My preference is a female doctor. No, I am not a perv. This preference stems from an incident several years ago when I had a nerve problem that ultimately was determined to be a pinched nerve that was wedged in a fractured vertebra in my neck. I went to five different male doctors, was subjected to almost every type of test one can imagine, told everything from "live with it" to "we will fuse the vertebra and you will experience some loss of flexibility." Being unwilling to except any of those solutions, I returned to my family doctor with the following instructions: "Cure me or kill me!" He sent me to a neurologist (a female). She asked that I bring all records that had been generated over the past several months and any film that had been created. When I arrived, she asked me to explain to her what I was feeling and what had been done to that point. She actually listened to what I had to say. That was the biggest difference from the approach of each and every male physician I had seen previously. She examined the mri's and then asked me when I had broken my neck. I responded that I have never had a broken neck. She disagreed and told me that if I did exactly what she wanted me to do that surgery would not have to be performed and that I would be as good as new in a very short time. She was right. Ever since then, I have sought out a female physician when one was needed.
With the preference of a female physician in mind, what cancer centers would you folks recommend and why? What should I be looking for in obtaining a second opinion? I suppose confirmation that my doctor is on the right path is obvious, but what else should I be looking for or expect to happen in obtaining a second opinion? If my next cysto is clear and she puts me on a maintanence BCG program, how will that effect what another physician can do (testing, cystos, etc.) in making an independent opinion? It all seems so confusing and overlapping that I don't see how one can be achieved without halting any ongoing maintanence program.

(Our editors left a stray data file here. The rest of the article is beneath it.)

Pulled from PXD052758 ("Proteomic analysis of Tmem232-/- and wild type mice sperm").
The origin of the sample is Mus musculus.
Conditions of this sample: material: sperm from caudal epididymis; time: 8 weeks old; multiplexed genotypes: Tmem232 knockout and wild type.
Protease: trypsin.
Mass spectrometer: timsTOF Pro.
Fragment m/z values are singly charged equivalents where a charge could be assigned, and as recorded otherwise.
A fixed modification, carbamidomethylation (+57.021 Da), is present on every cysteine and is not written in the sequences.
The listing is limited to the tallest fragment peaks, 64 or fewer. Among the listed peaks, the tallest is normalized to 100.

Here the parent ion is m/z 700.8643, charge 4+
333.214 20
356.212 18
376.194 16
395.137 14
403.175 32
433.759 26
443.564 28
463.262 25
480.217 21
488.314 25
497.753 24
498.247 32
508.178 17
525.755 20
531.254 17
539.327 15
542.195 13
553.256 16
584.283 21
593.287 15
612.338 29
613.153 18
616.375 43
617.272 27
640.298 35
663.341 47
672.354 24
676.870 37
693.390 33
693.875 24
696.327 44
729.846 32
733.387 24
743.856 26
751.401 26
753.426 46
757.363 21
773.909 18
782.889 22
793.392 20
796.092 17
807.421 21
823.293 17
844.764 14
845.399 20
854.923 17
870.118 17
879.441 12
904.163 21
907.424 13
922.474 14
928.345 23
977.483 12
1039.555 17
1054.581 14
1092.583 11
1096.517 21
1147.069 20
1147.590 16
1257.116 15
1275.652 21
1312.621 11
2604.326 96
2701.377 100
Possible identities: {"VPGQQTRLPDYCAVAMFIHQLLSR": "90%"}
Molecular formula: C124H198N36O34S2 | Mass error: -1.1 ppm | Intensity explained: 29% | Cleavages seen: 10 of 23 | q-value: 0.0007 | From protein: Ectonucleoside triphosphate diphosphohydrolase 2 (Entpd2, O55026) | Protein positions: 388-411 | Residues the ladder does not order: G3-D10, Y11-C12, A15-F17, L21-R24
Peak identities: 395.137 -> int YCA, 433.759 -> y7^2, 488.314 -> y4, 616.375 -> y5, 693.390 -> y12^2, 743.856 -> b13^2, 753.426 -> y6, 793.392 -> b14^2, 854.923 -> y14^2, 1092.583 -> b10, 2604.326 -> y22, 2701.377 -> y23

Well, I'm sure that I have subjected you to some form of "cruel and unusual punishment" with my ramblings and rants. I am so sorry, please accept my sincere apology. If any of you have suggestions regarding a second opinion, I would really appreciate the information.
Thanks in advance,
TURB 10 March 2010 dx small papillary TCC, CIS non-invasive
2nd TURB 7 April 2010
1st 6 BCG treatments completed
cysto 6 July 2010 - "No Recurrent Cancer"
Start 2nd round of 6 BCG 23 July 10
Yes, it is really hard to get your head around at first. Funny, but I went home after my first TURB (that was diagnosis: papillary....the CIS came after the second TURB) and lay in bed and thought..just like you did..."at least I know what I am going to die of!" Now, two and a half years later, I don't think that at all.
Everyone always says to "buck up" and think positive and all that crap. Forget it. You are ENTITLED to wallow in this for a bit. It is a bit like crying your heart out over a big disappointment. You feel better when it is over and can then proceed to take stock and reoganize your thinking. THEN things begin to look better.
As many of the other list members have pointed out, what is the worst thing that can happen? OK, we have to lose our bladders. BUT that is curative!! And look at how Mike, and Pat, and Cynthia and so many others are living full, productive lives. If that is the WORST, I can deal with it!!
Another way that I deal with it is to participate in this list/forum. The people here were so much help to me that I only hope I can help also.
In six months you will feel like a real veteran/warrier, comfortable with what you are doing for your health and confident about the future.
Tincture of time.
Diagnosis 2-08 Small papillary TCC; CIS
BCG; BCG maintenance
Vice-President, American Bladder Cancer Society